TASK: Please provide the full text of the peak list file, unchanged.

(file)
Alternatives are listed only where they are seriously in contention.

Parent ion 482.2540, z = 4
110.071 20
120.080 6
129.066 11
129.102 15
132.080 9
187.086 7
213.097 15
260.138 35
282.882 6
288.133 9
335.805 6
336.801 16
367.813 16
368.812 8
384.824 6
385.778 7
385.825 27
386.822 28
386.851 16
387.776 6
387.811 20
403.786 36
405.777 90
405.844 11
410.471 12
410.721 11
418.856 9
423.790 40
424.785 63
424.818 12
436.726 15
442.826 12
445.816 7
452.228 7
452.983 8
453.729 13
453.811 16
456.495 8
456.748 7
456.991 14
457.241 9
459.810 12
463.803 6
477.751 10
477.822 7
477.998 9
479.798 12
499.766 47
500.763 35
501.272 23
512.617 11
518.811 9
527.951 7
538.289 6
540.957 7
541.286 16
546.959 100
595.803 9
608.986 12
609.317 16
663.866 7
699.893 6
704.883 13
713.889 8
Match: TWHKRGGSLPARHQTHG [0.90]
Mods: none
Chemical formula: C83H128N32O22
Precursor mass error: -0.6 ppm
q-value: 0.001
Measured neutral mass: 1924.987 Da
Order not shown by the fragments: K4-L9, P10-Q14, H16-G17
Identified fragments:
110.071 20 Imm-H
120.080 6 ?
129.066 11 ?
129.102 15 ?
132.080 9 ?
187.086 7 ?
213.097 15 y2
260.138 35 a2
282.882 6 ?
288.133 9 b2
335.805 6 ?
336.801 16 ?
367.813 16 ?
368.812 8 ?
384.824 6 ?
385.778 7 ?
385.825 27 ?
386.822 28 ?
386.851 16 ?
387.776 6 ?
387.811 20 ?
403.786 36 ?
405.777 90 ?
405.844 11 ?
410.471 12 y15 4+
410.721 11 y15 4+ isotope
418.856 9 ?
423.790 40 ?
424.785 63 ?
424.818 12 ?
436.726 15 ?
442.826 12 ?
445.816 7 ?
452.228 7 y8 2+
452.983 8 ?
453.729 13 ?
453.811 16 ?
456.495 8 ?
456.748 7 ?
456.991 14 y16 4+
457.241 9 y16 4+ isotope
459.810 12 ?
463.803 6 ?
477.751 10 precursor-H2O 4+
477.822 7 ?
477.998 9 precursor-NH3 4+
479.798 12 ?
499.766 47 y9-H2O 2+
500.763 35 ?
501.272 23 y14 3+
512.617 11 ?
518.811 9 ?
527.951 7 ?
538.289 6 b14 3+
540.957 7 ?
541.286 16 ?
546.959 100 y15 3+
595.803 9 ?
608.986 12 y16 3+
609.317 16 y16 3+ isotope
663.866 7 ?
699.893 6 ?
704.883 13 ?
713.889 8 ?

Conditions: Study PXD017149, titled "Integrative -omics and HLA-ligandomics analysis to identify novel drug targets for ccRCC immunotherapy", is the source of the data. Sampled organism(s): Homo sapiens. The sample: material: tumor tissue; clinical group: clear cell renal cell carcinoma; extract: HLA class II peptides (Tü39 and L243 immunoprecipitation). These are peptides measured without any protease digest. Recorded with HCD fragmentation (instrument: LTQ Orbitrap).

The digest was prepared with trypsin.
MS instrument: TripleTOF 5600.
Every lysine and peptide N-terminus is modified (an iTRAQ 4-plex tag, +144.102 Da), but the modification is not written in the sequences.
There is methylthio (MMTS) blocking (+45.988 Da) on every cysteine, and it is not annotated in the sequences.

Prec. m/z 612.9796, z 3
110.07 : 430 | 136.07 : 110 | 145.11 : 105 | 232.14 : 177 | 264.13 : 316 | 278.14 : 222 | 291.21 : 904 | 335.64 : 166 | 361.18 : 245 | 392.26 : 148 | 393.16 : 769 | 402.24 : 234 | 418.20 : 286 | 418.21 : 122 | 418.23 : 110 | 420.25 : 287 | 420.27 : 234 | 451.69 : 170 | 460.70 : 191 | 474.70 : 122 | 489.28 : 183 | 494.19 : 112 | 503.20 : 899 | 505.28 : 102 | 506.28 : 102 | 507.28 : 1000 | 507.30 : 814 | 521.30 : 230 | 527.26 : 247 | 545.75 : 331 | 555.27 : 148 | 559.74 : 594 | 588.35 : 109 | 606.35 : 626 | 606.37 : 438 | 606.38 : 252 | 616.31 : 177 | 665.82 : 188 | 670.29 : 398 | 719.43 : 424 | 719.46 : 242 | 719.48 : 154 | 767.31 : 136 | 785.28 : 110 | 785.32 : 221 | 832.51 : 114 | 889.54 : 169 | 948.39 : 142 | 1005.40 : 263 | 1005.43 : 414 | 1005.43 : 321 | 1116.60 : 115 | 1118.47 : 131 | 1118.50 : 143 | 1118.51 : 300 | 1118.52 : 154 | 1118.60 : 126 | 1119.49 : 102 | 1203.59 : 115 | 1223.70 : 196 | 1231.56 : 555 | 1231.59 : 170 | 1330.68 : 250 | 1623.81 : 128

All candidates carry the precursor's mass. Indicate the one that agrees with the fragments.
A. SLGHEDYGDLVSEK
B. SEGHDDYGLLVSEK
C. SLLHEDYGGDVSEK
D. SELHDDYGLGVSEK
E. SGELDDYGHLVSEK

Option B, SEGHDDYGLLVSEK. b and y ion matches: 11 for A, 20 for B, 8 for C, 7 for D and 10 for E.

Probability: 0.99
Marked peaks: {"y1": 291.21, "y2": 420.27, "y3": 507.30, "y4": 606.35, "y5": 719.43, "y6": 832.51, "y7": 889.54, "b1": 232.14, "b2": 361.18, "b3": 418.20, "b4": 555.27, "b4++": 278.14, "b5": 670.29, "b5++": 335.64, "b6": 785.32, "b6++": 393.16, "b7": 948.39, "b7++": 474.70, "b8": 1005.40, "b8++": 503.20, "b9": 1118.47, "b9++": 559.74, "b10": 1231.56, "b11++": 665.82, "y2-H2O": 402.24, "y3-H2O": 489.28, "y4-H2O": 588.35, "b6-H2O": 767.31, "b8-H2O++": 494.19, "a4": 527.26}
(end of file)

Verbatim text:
Alternatives are listed only where they are seriously in contention.

Parent ion 482.2540, z = 4
110.071 20
120.080 6
129.066 11
129.102 15
132.080 9
187.086 7
213.097 15
260.138 35
282.882 6
288.133 9
335.805 6
336.801 16
367.813 16
368.812 8
384.824 6
385.778 7
385.825 27
386.822 28
386.851 16
387.776 6
387.811 20
403.786 36
405.777 90
405.844 11
410.471 12
410.721 11
418.856 9
423.790 40
424.785 63
424.818 12
436.726 15
442.826 12
445.816 7
452.228 7
452.983 8
453.729 13
453.811 16
456.495 8
456.748 7
456.991 14
457.241 9
459.810 12
463.803 6
477.751 10
477.822 7
477.998 9
479.798 12
499.766 47
500.763 35
501.272 23
512.617 11
518.811 9
527.951 7
538.289 6
540.957 7
541.286 16
546.959 100
595.803 9
608.986 12
609.317 16
663.866 7
699.893 6
704.883 13
713.889 8
Match: TWHKRGGSLPARHQTHG [0.90]
Mods: none
Chemical formula: C83H128N32O22
Precursor mass error: -0.6 ppm
q-value: 0.001
Measured neutral mass: 1924.987 Da
Order not shown by the fragments: K4-L9, P10-Q14, H16-G17
Identified fragments:
110.071 20 Imm-H
120.080 6 ?
129.066 11 ?
129.102 15 ?
132.080 9 ?
187.086 7 ?
213.097 15 y2
260.138 35 a2
282.882 6 ?
288.133 9 b2
335.805 6 ?
336.801 16 ?
367.813 16 ?
368.812 8 ?
384.824 6 ?
385.778 7 ?
385.825 27 ?
386.822 28 ?
386.851 16 ?
387.776 6 ?
387.811 20 ?
403.786 36 ?
405.777 90 ?
405.844 11 ?
410.471 12 y15 4+
410.721 11 y15 4+ isotope
418.856 9 ?
423.790 40 ?
424.785 63 ?
424.818 12 ?
436.726 15 ?
442.826 12 ?
445.816 7 ?
452.228 7 y8 2+
452.983 8 ?
453.729 13 ?
453.811 16 ?
456.495 8 ?
456.748 7 ?
456.991 14 y16 4+
457.241 9 y16 4+ isotope
459.810 12 ?
463.803 6 ?
477.751 10 precursor-H2O 4+
477.822 7 ?
477.998 9 precursor-NH3 4+
479.798 12 ?
499.766 47 y9-H2O 2+
500.763 35 ?
501.272 23 y14 3+
512.617 11 ?
518.811 9 ?
527.951 7 ?
538.289 6 b14 3+
540.957 7 ?
541.286 16 ?
546.959 100 y15 3+
595.803 9 ?
608.986 12 y16 3+
609.317 16 y16 3+ isotope
663.866 7 ?
699.893 6 ?
704.883 13 ?
713.889 8 ?

Conditions: Study PXD017149, titled "Integrative -omics and HLA-ligandomics analysis to identify novel drug targets for ccRCC immunotherapy", is the source of the data. Sampled organism(s): Homo sapiens. The sample: material: tumor tissue; clinical group: clear cell renal cell carcinoma; extract: HLA class II peptides (Tü39 and L243 immunoprecipitation). These are peptides measured without any protease digest. Recorded with HCD fragmentation (instrument: LTQ Orbitrap).

The digest was prepared with trypsin.
MS instrument: TripleTOF 5600.
Every lysine and peptide N-terminus is modified (an iTRAQ 4-plex tag, +144.102 Da), but the modification is not written in the sequences.
There is methylthio (MMTS) blocking (+45.988 Da) on every cysteine, and it is not annotated in the sequences.

Prec. m/z 612.9796, z 3
110.07 : 430 | 136.07 : 110 | 145.11 : 105 | 232.14 : 177 | 264.13 : 316 | 278.14 : 222 | 291.21 : 904 | 335.64 : 166 | 361.18 : 245 | 392.26 : 148 | 393.16 : 769 | 402.24 : 234 | 418.20 : 286 | 418.21 : 122 | 418.23 : 110 | 420.25 : 287 | 420.27 : 234 | 451.69 : 170 | 460.70 : 191 | 474.70 : 122 | 489.28 : 183 | 494.19 : 112 | 503.20 : 899 | 505.28 : 102 | 506.28 : 102 | 507.28 : 1000 | 507.30 : 814 | 521.30 : 230 | 527.26 : 247 | 545.75 : 331 | 555.27 : 148 | 559.74 : 594 | 588.35 : 109 | 606.35 : 626 | 606.37 : 438 | 606.38 : 252 | 616.31 : 177 | 665.82 : 188 | 670.29 : 398 | 719.43 : 424 | 719.46 : 242 | 719.48 : 154 | 767.31 : 136 | 785.28 : 110 | 785.32 : 221 | 832.51 : 114 | 889.54 : 169 | 948.39 : 142 | 1005.40 : 263 | 1005.43 : 414 | 1005.43 : 321 | 1116.60 : 115 | 1118.47 : 131 | 1118.50 : 143 | 1118.51 : 300 | 1118.52 : 154 | 1118.60 : 126 | 1119.49 : 102 | 1203.59 : 115 | 1223.70 : 196 | 1231.56 : 555 | 1231.59 : 170 | 1330.68 : 250 | 1623.81 : 128

All candidates carry the precursor's mass. Indicate the one that agrees with the fragments.
A. SLGHEDYGDLVSEK
B. SEGHDDYGLLVSEK
C. SLLHEDYGGDVSEK
D. SELHDDYGLGVSEK
E. SGELDDYGHLVSEK

Option B, SEGHDDYGLLVSEK. b and y ion matches: 11 for A, 20 for B, 8 for C, 7 for D and 10 for E.

Probability: 0.99
Marked peaks: {"y1": 291.21, "y2": 420.27, "y3": 507.30, "y4": 606.35, "y5": 719.43, "y6": 832.51, "y7": 889.54, "b1": 232.14, "b2": 361.18, "b3": 418.20, "b4": 555.27, "b4++": 278.14, "b5": 670.29, "b5++": 335.64, "b6": 785.32, "b6++": 393.16, "b7": 948.39, "b7++": 474.70, "b8": 1005.40, "b8++": 503.20, "b9": 1118.47, "b9++": 559.74, "b10": 1231.56, "b11++": 665.82, "y2-H2O": 402.24, "y3-H2O": 489.28, "y4-H2O": 588.35, "b6-H2O": 767.31, "b8-H2O++": 494.19, "a4": 527.26}